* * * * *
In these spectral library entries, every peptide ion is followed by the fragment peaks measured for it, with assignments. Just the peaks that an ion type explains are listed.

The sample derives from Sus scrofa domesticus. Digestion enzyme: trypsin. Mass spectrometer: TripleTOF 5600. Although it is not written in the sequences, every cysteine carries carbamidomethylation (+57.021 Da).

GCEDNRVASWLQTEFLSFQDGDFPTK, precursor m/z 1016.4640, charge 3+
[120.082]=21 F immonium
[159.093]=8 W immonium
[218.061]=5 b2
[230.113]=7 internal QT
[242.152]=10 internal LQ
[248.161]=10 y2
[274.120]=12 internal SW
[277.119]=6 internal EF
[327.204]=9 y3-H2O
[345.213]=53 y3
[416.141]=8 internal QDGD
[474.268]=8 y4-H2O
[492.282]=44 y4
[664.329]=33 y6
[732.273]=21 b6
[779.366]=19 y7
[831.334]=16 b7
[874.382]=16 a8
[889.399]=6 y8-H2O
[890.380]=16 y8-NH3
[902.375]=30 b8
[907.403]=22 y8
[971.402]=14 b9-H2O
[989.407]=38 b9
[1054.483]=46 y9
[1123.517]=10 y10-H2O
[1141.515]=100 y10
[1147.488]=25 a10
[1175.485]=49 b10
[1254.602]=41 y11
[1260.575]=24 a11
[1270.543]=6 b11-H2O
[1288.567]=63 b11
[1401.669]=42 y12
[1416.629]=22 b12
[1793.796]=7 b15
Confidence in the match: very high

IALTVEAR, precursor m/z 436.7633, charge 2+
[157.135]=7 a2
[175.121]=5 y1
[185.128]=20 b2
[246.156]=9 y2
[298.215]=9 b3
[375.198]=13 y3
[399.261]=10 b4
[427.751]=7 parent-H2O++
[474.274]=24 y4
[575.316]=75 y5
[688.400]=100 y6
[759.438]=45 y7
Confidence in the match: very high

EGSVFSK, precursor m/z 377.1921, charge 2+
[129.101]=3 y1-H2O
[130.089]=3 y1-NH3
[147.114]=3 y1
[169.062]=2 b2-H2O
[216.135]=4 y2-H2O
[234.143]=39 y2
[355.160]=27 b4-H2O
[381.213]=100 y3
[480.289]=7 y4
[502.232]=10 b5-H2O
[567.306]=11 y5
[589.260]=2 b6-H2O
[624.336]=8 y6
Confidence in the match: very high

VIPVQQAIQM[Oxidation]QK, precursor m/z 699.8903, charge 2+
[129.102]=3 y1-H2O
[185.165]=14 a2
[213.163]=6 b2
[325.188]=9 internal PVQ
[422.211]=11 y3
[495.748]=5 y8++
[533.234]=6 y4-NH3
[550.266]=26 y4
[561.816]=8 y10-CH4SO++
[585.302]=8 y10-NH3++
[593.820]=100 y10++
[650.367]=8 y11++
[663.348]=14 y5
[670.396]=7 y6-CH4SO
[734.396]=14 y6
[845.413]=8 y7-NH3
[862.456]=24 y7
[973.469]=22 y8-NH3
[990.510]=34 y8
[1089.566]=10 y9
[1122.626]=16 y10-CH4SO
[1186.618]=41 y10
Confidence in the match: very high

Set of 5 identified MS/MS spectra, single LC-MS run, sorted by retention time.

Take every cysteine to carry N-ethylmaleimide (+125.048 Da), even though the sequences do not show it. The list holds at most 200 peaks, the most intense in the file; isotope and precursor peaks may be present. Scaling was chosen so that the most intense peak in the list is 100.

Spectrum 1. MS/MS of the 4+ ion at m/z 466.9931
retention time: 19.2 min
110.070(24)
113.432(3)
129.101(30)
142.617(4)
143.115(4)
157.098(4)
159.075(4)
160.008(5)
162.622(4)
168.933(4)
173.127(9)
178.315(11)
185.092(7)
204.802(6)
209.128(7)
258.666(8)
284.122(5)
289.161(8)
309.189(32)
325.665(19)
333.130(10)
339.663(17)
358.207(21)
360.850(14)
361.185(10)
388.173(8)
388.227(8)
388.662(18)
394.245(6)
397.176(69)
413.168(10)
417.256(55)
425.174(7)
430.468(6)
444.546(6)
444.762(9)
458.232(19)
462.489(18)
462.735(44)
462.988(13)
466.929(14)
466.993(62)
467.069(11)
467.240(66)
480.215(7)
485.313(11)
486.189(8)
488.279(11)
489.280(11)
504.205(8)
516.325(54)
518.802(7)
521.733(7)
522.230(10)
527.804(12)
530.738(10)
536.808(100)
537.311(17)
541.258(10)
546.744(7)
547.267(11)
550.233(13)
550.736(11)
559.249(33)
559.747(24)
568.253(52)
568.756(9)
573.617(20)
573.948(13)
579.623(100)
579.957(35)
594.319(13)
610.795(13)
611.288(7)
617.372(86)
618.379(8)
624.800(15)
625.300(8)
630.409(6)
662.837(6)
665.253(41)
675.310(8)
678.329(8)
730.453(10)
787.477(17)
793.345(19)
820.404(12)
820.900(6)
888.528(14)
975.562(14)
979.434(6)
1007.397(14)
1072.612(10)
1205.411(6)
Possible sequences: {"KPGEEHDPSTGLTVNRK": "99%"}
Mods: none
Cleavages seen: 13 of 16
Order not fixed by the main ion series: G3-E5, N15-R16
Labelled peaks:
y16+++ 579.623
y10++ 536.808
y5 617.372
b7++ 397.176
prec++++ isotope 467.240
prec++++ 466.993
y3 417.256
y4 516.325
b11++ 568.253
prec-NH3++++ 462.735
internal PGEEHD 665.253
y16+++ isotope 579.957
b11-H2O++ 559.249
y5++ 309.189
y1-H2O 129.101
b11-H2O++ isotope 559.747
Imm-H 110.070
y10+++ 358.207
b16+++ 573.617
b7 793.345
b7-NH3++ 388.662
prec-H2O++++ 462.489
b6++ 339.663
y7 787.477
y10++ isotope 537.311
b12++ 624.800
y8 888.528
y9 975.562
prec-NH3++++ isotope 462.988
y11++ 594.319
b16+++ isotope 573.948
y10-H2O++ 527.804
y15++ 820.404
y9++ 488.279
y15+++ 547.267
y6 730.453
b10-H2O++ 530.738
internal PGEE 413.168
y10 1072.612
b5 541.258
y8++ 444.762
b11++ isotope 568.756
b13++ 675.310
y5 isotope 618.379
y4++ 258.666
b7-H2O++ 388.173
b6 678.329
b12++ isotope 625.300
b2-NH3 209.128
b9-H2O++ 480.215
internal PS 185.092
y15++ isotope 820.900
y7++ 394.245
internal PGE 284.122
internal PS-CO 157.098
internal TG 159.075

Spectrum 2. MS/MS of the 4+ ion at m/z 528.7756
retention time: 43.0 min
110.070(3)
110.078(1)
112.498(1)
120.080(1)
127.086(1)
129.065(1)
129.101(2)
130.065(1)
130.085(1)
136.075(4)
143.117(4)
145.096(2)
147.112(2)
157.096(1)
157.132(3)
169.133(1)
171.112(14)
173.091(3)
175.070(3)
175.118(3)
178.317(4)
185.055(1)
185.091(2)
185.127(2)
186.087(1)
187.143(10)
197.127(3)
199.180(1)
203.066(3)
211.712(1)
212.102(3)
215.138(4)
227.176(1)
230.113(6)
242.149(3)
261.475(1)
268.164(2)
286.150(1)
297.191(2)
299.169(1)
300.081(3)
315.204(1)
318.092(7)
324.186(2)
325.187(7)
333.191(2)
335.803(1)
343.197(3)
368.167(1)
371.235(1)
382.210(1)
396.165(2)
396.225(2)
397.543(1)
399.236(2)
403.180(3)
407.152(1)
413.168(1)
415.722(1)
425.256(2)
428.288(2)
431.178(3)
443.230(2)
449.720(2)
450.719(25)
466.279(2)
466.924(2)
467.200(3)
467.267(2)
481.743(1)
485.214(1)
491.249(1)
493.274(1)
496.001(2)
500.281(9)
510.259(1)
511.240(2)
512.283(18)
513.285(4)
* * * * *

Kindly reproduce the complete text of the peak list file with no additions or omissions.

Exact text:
In these spectral library entries, every peptide ion is followed by the fragment peaks measured for it, with assignments. Just the peaks that an ion type explains are listed.

The sample derives from Sus scrofa domesticus. Digestion enzyme: trypsin. Mass spectrometer: TripleTOF 5600. Although it is not written in the sequences, every cysteine carries carbamidomethylation (+57.021 Da).

GCEDNRVASWLQTEFLSFQDGDFPTK, precursor m/z 1016.4640, charge 3+
[120.082]=21 F immonium
[159.093]=8 W immonium
[218.061]=5 b2
[230.113]=7 internal QT
[242.152]=10 internal LQ
[248.161]=10 y2
[274.120]=12 internal SW
[277.119]=6 internal EF
[327.204]=9 y3-H2O
[345.213]=53 y3
[416.141]=8 internal QDGD
[474.268]=8 y4-H2O
[492.282]=44 y4
[664.329]=33 y6
[732.273]=21 b6
[779.366]=19 y7
[831.334]=16 b7
[874.382]=16 a8
[889.399]=6 y8-H2O
[890.380]=16 y8-NH3
[902.375]=30 b8
[907.403]=22 y8
[971.402]=14 b9-H2O
[989.407]=38 b9
[1054.483]=46 y9
[1123.517]=10 y10-H2O
[1141.515]=100 y10
[1147.488]=25 a10
[1175.485]=49 b10
[1254.602]=41 y11
[1260.575]=24 a11
[1270.543]=6 b11-H2O
[1288.567]=63 b11
[1401.669]=42 y12
[1416.629]=22 b12
[1793.796]=7 b15
Confidence in the match: very high

IALTVEAR, precursor m/z 436.7633, charge 2+
[157.135]=7 a2
[175.121]=5 y1
[185.128]=20 b2
[246.156]=9 y2
[298.215]=9 b3
[375.198]=13 y3
[399.261]=10 b4
[427.751]=7 parent-H2O++
[474.274]=24 y4
[575.316]=75 y5
[688.400]=100 y6
[759.438]=45 y7
Confidence in the match: very high

EGSVFSK, precursor m/z 377.1921, charge 2+
[129.101]=3 y1-H2O
[130.089]=3 y1-NH3
[147.114]=3 y1
[169.062]=2 b2-H2O
[216.135]=4 y2-H2O
[234.143]=39 y2
[355.160]=27 b4-H2O
[381.213]=100 y3
[480.289]=7 y4
[502.232]=10 b5-H2O
[567.306]=11 y5
[589.260]=2 b6-H2O
[624.336]=8 y6
Confidence in the match: very high

VIPVQQAIQM[Oxidation]QK, precursor m/z 699.8903, charge 2+
[129.102]=3 y1-H2O
[185.165]=14 a2
[213.163]=6 b2
[325.188]=9 internal PVQ
[422.211]=11 y3
[495.748]=5 y8++
[533.234]=6 y4-NH3
[550.266]=26 y4
[561.816]=8 y10-CH4SO++
[585.302]=8 y10-NH3++
[593.820]=100 y10++
[650.367]=8 y11++
[663.348]=14 y5
[670.396]=7 y6-CH4SO
[734.396]=14 y6
[845.413]=8 y7-NH3
[862.456]=24 y7
[973.469]=22 y8-NH3
[990.510]=34 y8
[1089.566]=10 y9
[1122.626]=16 y10-CH4SO
[1186.618]=41 y10
Confidence in the match: very high

Set of 5 identified MS/MS spectra, single LC-MS run, sorted by retention time.

Take every cysteine to carry N-ethylmaleimide (+125.048 Da), even though the sequences do not show it. The list holds at most 200 peaks, the most intense in the file; isotope and precursor peaks may be present. Scaling was chosen so that the most intense peak in the list is 100.

Spectrum 1. MS/MS of the 4+ ion at m/z 466.9931
retention time: 19.2 min
110.070(24)
113.432(3)
129.101(30)
142.617(4)
143.115(4)
157.098(4)
159.075(4)
160.008(5)
162.622(4)
168.933(4)
173.127(9)
178.315(11)
185.092(7)
204.802(6)
209.128(7)
258.666(8)
284.122(5)
289.161(8)
309.189(32)
325.665(19)
333.130(10)
339.663(17)
358.207(21)
360.850(14)
361.185(10)
388.173(8)
388.227(8)
388.662(18)
394.245(6)
397.176(69)
413.168(10)
417.256(55)
425.174(7)
430.468(6)
444.546(6)
444.762(9)
458.232(19)
462.489(18)
462.735(44)
462.988(13)
466.929(14)
466.993(62)
467.069(11)
467.240(66)
480.215(7)
485.313(11)
486.189(8)
488.279(11)
489.280(11)
504.205(8)
516.325(54)
518.802(7)
521.733(7)
522.230(10)
527.804(12)
530.738(10)
536.808(100)
537.311(17)
541.258(10)
546.744(7)
547.267(11)
550.233(13)
550.736(11)
559.249(33)
559.747(24)
568.253(52)
568.756(9)
573.617(20)
573.948(13)
579.623(100)
579.957(35)
594.319(13)
610.795(13)
611.288(7)
617.372(86)
618.379(8)
624.800(15)
625.300(8)
630.409(6)
662.837(6)
665.253(41)
675.310(8)
678.329(8)
730.453(10)
787.477(17)
793.345(19)
820.404(12)
820.900(6)
888.528(14)
975.562(14)
979.434(6)
1007.397(14)
1072.612(10)
1205.411(6)
Possible sequences: {"KPGEEHDPSTGLTVNRK": "99%"}
Mods: none
Cleavages seen: 13 of 16
Order not fixed by the main ion series: G3-E5, N15-R16
Labelled peaks:
y16+++ 579.623
y10++ 536.808
y5 617.372
b7++ 397.176
prec++++ isotope 467.240
prec++++ 466.993
y3 417.256
y4 516.325
b11++ 568.253
prec-NH3++++ 462.735
internal PGEEHD 665.253
y16+++ isotope 579.957
b11-H2O++ 559.249
y5++ 309.189
y1-H2O 129.101
b11-H2O++ isotope 559.747
Imm-H 110.070
y10+++ 358.207
b16+++ 573.617
b7 793.345
b7-NH3++ 388.662
prec-H2O++++ 462.489
b6++ 339.663
y7 787.477
y10++ isotope 537.311
b12++ 624.800
y8 888.528
y9 975.562
prec-NH3++++ isotope 462.988
y11++ 594.319
b16+++ isotope 573.948
y10-H2O++ 527.804
y15++ 820.404
y9++ 488.279
y15+++ 547.267
y6 730.453
b10-H2O++ 530.738
internal PGEE 413.168
y10 1072.612
b5 541.258
y8++ 444.762
b11++ isotope 568.756
b13++ 675.310
y5 isotope 618.379
y4++ 258.666
b7-H2O++ 388.173
b6 678.329
b12++ isotope 625.300
b2-NH3 209.128
b9-H2O++ 480.215
internal PS 185.092
y15++ isotope 820.900
y7++ 394.245
internal PGE 284.122
internal PS-CO 157.098
internal TG 159.075

Spectrum 2. MS/MS of the 4+ ion at m/z 528.7756
retention time: 43.0 min
110.070(3)
110.078(1)
112.498(1)
120.080(1)
127.086(1)
129.065(1)
129.101(2)
130.065(1)
130.085(1)
136.075(4)
143.117(4)
145.096(2)
147.112(2)
157.096(1)
157.132(3)
169.133(1)
171.112(14)
173.091(3)
175.070(3)
175.118(3)
178.317(4)
185.055(1)
185.091(2)
185.127(2)
186.087(1)
187.143(10)
197.127(3)
199.180(1)
203.066(3)
211.712(1)
212.102(3)
215.138(4)
227.176(1)
230.113(6)
242.149(3)
261.475(1)
268.164(2)
286.150(1)
297.191(2)
299.169(1)
300.081(3)
315.204(1)
318.092(7)
324.186(2)
325.187(7)
333.191(2)
335.803(1)
343.197(3)
368.167(1)
371.235(1)
382.210(1)
396.165(2)
396.225(2)
397.543(1)
399.236(2)
403.180(3)
407.152(1)
413.168(1)
415.722(1)
425.256(2)
428.288(2)
431.178(3)
443.230(2)
449.720(2)
450.719(25)
466.279(2)
466.924(2)
467.200(3)
467.267(2)
481.743(1)
485.214(1)
491.249(1)
493.274(1)
496.001(2)
500.281(9)
510.259(1)
511.240(2)
512.283(18)
513.285(4)